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Square Wines and Spirits in Long Island City established its first website in 2017 and was working on an upgrade in early 2020 when the pandemic shut down the economy.
Liquor stores were declared essential businesses and allowed to remain open, but Square shut its doors, concerned about the health of its staff.
“We had to completely change our business model, relying completely on our website and e-commerce,” recalled Joi Swepsin, general manager of the Queens shop.
And it worked: Square was helped by a spike in liquor sales in the initial months of the coronavirus crisis and made it through the pandemic recession virtually unscathed.
The same can’t be said for most small businesses in the city — especially companies led by owners of color, according to a report released Monday by the Center for an Urban Future.
The pandemic has inflicted an enormous toll on small businesses already in precarious financial condition before the pandemic and unprepared for the shift to e-commerce, the Center found. The incoming Adams administration must overhaul the city’s small business assistance operation and expand direct aid to help firms survive the critical coming year, the report argues.
“Just helping business through the pandemic is not enough,” said Jonathan Bowles, executive director of the Center. “New York needs to do a lot more to set these businesses up to succeed and grow.”
Most in need are the businesses located in communities of color and those owned by people of color, according to the Center. Before the pandemic, the 19,000 small businesses owned by Black and Hispanic New Yorkers accounted for barely 10% of the slightly more than 200,000 such firms.
Also before the pandemic, the average minority-owned business in New York City generated only 45% of the revenue of white-owned firms, and a small number had any e-commerce capability.
The report is based on interviews with more than 50 owners and business leaders in hard-hit communities, including Southeastern Queens, Central Brooklyn, Chinatown, Harlem, the South Bronx and the West Bronx. The Center for an Urban Future said it gave the report to the Adams transition team, which is considering its recommendations.
A One-on-One Approach
The report’s most important recommendation calls for establishing a 300-person technical assistance corps to bring help to business owners in one-on-one, on-site meetings.
The city currently provides help through 16 business solutions centers, most of which are devoted to the shrinking number of industrial businesses.
In the period from July to September of 2020 when businesses were struggling to reopen, the Department of Small Business Services reached fewer than 3% of the city’s small firms through the centers or by telephone or mobile outreach.
“The city’s programs do not meet small businesses where they are,” Bowles said. “They are just an owner and a small number of employees who don’t have time to go to a small business assistance center.”
Other experts agree with Bowles.
“The small business service centers are a good concept but one-on-one assistance is crucial for them to be sustainable,” said Valerie White, executive director of LISC NYC, a nonprofit that backs community development.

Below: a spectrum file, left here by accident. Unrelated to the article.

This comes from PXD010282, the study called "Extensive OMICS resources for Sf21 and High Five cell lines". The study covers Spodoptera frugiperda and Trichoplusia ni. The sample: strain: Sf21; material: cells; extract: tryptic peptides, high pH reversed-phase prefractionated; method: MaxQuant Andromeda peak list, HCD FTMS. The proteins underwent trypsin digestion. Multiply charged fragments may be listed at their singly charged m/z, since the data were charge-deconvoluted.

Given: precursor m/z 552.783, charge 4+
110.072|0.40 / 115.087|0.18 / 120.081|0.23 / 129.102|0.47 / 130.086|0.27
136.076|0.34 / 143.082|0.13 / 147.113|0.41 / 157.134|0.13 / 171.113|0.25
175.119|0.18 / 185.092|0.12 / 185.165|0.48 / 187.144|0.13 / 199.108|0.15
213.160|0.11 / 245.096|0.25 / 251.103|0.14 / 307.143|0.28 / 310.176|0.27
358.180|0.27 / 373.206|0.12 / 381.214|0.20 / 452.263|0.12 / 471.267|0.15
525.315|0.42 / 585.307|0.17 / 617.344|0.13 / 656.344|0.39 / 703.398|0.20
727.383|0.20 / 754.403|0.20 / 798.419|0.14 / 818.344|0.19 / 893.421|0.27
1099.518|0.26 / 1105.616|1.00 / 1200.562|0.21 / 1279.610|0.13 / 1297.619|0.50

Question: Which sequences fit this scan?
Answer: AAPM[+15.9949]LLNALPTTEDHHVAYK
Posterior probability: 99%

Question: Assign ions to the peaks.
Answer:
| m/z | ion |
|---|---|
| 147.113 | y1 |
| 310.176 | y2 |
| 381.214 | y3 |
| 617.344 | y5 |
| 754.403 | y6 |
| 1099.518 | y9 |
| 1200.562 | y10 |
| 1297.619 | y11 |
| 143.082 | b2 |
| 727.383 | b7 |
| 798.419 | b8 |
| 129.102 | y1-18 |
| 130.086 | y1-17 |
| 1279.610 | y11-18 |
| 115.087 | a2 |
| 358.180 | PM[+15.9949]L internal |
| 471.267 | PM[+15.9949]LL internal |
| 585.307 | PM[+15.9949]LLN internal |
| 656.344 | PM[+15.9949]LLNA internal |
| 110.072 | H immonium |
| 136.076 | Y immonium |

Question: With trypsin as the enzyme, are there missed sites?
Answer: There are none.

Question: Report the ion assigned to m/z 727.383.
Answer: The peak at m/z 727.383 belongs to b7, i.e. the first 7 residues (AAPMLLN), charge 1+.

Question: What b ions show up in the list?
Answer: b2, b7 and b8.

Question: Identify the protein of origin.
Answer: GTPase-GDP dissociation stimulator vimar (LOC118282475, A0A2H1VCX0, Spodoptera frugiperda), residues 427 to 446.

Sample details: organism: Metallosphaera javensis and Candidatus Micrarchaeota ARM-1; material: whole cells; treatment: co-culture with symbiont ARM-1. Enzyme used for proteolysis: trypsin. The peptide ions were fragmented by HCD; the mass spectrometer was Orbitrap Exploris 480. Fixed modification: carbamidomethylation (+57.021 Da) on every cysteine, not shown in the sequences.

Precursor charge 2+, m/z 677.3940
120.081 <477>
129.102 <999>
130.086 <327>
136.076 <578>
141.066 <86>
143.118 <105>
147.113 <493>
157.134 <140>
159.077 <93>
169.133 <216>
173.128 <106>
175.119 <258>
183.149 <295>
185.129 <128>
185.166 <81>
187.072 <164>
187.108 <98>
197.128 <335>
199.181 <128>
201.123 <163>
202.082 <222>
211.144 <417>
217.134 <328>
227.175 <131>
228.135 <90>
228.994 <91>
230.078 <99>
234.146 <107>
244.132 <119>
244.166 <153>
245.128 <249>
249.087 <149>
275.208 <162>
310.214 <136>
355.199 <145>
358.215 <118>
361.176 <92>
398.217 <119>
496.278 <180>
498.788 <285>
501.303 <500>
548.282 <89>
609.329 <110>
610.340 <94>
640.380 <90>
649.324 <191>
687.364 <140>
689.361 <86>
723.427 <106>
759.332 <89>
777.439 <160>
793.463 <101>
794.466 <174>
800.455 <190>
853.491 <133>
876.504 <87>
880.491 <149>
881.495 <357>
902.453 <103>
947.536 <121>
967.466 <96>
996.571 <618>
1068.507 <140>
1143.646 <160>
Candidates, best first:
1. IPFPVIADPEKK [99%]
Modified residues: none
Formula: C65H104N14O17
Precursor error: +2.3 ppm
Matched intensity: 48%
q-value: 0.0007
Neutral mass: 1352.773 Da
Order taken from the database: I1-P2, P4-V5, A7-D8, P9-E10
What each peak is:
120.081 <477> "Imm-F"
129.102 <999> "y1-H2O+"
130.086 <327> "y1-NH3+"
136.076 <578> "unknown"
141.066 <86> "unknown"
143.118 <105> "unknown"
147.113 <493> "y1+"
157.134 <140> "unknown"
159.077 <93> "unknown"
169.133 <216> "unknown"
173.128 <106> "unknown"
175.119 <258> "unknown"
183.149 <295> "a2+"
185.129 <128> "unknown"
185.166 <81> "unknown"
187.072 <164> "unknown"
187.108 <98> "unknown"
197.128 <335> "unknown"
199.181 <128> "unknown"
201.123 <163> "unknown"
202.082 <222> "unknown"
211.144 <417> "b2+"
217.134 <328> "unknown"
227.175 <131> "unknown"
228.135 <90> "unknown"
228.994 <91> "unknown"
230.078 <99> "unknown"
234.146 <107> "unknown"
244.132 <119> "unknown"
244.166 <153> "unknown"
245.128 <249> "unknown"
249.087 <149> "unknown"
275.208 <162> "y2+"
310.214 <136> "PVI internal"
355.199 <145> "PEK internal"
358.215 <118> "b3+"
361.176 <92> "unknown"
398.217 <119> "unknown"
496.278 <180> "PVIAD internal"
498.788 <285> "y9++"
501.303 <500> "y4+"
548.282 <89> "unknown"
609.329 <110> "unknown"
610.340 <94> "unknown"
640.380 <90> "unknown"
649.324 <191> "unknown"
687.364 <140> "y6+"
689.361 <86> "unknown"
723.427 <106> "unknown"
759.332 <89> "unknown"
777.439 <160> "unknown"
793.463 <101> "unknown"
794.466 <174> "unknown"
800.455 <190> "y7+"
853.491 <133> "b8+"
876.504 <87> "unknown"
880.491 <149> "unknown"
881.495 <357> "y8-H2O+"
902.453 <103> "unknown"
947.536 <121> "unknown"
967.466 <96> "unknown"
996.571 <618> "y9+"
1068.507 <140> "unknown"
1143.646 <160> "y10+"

During 2020, LISC worked through community organizations to provide $10,000 cash grants and individualized help to 284 small firms in hard hit areas of the city. The assistance included adapting the businesses’ strategies to operate during COVID — converting to virtual business models and utilizing e-commerce.
With unemployment higher among Black and Hispanic New Yorkers, the Center believes the city could boost the number of minority firms by helping jobless people join the movement toward entrepreneurship occurring at a higher rate among white workers.
To do so, the city could offer start-up grants, run competitions throughout the library system that offers the winner free rent for a year and revitalize its business acceleration teams, which are languishing in the bureaucracy, the Center recommends.
Another key recommendation: The city could fund merchant associations with grants of $20,000 to $50,000 to back local marketing campaigns to help revive traffic to small neighborhood businesses.
The report goes further by saying the city needs to help associations and other groups in areas not served by business improvement districts, especially by funding at least part-time staff who can develop programs to boost neighborhoods.
One element missing in the report is a role for the borough chambers of commerce, which have worked during the pandemic to help small firms.
For example, the Brooklyn Chamber of Commerce and the Joe & Clara Tsai Foundation launched a new lending framework that relies on assessments of the skills and character of the business owner — and not traditional bank requirements for revenues and profits that can disqualify applicants without much collateral.
The lack of capital remains a pressing problem for small businesses started by people of color. While meeting with the businesses last summer, Bowles was struck by the universal need for money to operate and expand.
“Access to capital for Black and Hispanic businesses is not a new need,” White noted. “They haven’t ever had the same access to capital.”
White suggests the Adams administration create a comprehensive clearinghouse of available aid from the city, nonprofits and philanthropic groups that organizes the resources in a comprehensive way.
A clearinghouse would also provide a means to survey business owners to find out what they need.
“There is a disconnect in how these programs are implemented and what businesses feel their needs are,” she said.